> repos="http://R-Forge.R-project.org" <http://R-Forge.R-project.org>)*
> includes a "SamplePCA" class that does something roughly similar to this
> for microarrays.
> PPS (off-topic): The worst offender in base R -- because it doesn't use
> this "typical" approch -- is the "heatmap" function.  Having tried to teach
> this function in several different classes, I have come to the conclusion
> that it is basically unusable by mortals.  And I think the problem is that
> it tries to combine too many steps -- clustering rows, clustering columns,
> scaling, visualization -- all in a single fiunction
> On 10/20/2014 3:47 PM, davide risso wrote:
> Hi Kevin,
>  I don't agree. In the case of EDASeq (as I suppose it is the case for
> DESeq/DESeq2) plotting the principal components of the count matrix is only
> one of possible exploratory plots (RLE plots, MA plots, etc.).
> So, in my opinion, it makes more sense from an object oriented point of
> view to have multiple plotting methods for a single "RNA-seq experiment"
> object.
>  In addition, this is the same strategy adopted elsewhere in
> Bioconductor, e.g., for the plotMA method.
>  Just my two cents.
>  Best,
> davide
> On Mon, Oct 20, 2014 at 11:30 AM, Kevin Coombes <kevin.r.coombes at gmail.com
> > wrote:
>>  I understand that breaking code is a problem, and that is admittedly the
>> main reason not to immediately adopt my suggestion.
>> But as a purely logical exercise, creating a "PCA" object X or something
>> similar and using either
>>     plot(X)
>> or
>>     plot(as.PCA(mySpecialObject))
>> is a much more sensible use of object-oriented programming/design. This
>> requires no new generics (to write or to learn).
>> And you could use it to transition away from the current system by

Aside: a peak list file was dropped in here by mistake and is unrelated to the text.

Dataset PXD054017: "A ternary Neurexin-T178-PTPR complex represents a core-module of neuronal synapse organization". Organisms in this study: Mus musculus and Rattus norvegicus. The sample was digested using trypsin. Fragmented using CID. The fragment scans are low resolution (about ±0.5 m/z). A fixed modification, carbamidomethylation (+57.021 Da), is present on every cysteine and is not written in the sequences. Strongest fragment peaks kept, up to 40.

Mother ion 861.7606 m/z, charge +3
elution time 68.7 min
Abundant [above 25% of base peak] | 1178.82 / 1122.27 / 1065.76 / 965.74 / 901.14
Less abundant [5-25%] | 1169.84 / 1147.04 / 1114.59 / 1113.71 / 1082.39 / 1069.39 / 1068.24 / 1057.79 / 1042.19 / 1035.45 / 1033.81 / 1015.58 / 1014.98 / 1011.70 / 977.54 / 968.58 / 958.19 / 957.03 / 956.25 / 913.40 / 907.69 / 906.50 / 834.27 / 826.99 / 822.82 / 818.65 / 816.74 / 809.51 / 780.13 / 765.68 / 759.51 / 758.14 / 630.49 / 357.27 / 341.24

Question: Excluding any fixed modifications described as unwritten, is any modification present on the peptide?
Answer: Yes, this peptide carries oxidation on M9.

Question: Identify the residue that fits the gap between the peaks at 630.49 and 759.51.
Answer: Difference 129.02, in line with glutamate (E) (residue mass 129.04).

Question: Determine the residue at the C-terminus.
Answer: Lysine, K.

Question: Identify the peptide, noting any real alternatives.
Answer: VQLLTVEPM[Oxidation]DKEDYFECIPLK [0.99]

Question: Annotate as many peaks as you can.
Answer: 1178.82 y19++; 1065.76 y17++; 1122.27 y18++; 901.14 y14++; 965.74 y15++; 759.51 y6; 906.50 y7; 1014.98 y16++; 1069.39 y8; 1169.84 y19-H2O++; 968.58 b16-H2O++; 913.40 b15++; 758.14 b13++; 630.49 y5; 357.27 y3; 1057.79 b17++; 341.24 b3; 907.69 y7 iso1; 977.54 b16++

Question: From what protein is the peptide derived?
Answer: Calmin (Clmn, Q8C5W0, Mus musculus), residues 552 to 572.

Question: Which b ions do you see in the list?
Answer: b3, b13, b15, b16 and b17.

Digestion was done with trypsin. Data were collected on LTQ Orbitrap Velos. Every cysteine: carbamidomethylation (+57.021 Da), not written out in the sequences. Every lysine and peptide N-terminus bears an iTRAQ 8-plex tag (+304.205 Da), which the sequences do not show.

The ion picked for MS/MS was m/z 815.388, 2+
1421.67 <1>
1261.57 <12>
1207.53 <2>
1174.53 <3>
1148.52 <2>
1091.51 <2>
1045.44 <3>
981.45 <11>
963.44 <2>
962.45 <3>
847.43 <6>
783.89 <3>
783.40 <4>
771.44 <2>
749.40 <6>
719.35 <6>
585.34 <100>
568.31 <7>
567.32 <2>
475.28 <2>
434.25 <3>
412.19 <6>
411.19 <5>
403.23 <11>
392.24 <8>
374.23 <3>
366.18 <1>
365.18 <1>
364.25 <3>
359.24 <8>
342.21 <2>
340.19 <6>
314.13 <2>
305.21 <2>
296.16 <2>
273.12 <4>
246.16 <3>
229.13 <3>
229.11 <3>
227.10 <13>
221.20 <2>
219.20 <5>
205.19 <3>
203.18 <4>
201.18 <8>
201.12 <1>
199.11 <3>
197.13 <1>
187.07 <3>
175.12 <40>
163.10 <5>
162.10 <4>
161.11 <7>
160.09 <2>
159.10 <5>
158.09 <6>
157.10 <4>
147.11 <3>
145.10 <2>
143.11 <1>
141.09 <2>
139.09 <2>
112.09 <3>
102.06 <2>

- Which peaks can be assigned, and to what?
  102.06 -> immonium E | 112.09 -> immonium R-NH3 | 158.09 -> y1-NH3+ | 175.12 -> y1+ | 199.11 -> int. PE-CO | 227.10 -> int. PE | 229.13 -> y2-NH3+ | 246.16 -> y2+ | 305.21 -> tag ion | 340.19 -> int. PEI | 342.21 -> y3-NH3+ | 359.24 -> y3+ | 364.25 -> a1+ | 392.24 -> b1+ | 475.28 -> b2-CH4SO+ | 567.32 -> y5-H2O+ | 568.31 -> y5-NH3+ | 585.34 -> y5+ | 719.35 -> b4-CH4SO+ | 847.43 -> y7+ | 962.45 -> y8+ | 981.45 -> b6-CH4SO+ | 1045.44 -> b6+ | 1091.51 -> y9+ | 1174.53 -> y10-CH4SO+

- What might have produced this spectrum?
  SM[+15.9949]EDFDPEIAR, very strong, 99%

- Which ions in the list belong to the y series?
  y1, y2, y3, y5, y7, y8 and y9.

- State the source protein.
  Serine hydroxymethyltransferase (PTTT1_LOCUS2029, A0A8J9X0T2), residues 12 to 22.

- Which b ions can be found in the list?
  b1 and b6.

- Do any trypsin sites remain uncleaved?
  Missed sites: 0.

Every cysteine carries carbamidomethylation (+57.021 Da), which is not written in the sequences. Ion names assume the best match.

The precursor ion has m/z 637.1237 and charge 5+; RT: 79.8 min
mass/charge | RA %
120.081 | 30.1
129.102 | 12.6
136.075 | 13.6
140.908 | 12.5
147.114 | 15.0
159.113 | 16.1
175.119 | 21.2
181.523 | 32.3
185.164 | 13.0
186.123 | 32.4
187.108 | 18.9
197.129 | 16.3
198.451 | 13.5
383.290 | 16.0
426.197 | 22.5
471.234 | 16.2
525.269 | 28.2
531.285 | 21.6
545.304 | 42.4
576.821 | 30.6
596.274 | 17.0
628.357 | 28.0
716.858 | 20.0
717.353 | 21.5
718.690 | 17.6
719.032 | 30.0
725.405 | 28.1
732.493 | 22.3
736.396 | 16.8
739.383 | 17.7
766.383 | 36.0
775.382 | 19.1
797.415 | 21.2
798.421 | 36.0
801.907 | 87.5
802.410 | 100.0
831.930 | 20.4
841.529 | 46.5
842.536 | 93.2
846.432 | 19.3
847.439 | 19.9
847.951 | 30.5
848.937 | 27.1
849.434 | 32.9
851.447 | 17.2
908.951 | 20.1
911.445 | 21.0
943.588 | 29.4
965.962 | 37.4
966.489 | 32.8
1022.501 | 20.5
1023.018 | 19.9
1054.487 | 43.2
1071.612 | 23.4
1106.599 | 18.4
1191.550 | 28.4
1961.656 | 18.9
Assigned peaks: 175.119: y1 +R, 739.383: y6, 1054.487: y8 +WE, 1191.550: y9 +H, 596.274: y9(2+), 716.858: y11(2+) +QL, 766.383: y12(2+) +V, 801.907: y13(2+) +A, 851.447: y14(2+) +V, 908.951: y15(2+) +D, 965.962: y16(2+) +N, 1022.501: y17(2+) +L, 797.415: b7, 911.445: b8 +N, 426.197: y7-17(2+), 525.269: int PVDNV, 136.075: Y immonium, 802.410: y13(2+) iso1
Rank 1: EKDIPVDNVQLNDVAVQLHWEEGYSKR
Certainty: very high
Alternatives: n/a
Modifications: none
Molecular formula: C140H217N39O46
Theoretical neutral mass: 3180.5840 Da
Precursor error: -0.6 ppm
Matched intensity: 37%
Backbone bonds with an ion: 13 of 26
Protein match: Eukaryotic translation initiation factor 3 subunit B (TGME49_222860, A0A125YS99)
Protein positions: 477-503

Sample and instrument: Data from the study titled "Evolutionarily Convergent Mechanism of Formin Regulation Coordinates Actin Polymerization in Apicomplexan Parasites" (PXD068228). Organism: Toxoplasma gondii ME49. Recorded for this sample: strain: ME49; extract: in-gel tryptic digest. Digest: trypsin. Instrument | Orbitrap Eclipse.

>> convincing the various package maintainers to re-implement plotPCA as
>> follows:
>> plotPCA <- function(object, ...) {
>>   plot(as.PCA(object), ...)
>> }
>> This would be relatively easy to eventually deprecate and teach users to
>> switch to the alternative.
>> On 10/20/2014 1:07 PM, Michael Love wrote:
>>  hi Kevin,
>>  that would imply there is only one way to plot an object of a given
>> class. Additionally, it would break a lot of code.​
>>  best,
>>  Mike
>> On Mon, Oct 20, 2014 at 12:50 PM, Kevin Coombes <
>> kevin.r.coombes at gmail.com> wrote:
>>> But shouldn't they all really just be named "plot" for the appropriate
>>> objects?  In which case, there would already be a perfectly good generic....
>>>  On Oct 20, 2014 10:27 AM, "Michael Love" <michaelisaiahlove at gmail.com>
>>> wrote:
>>>>  I noticed that 'plotPCA' functions are defined in EDASeq, DESeq2,
>>>> DESeq,
>>>> affycoretools, Rcade, facopy, CopyNumber450k, netresponse, MAIT (maybe
>>>> more).
>>>> Sounds like a case for BiocGenerics.
>>>> best,
>>>> Mike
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>  --
> Davide Risso, PhD
> Post Doctoral Scholar
> Division of Biostatistics
> School of Public Health
> University of California, Berkeley
> 344 Li Ka Shing Center, #3370
> Berkeley, CA 94720-3370
> E-mail: davide.risso at berkeley.edu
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Davide Risso, PhD
Post Doctoral Scholar
Division of Biostatistics
School of Public Health
University of California, Berkeley
344 Li Ka Shing Center, #3370
Berkeley, CA 94720-3370
E-mail: davide.risso at berkeley.edu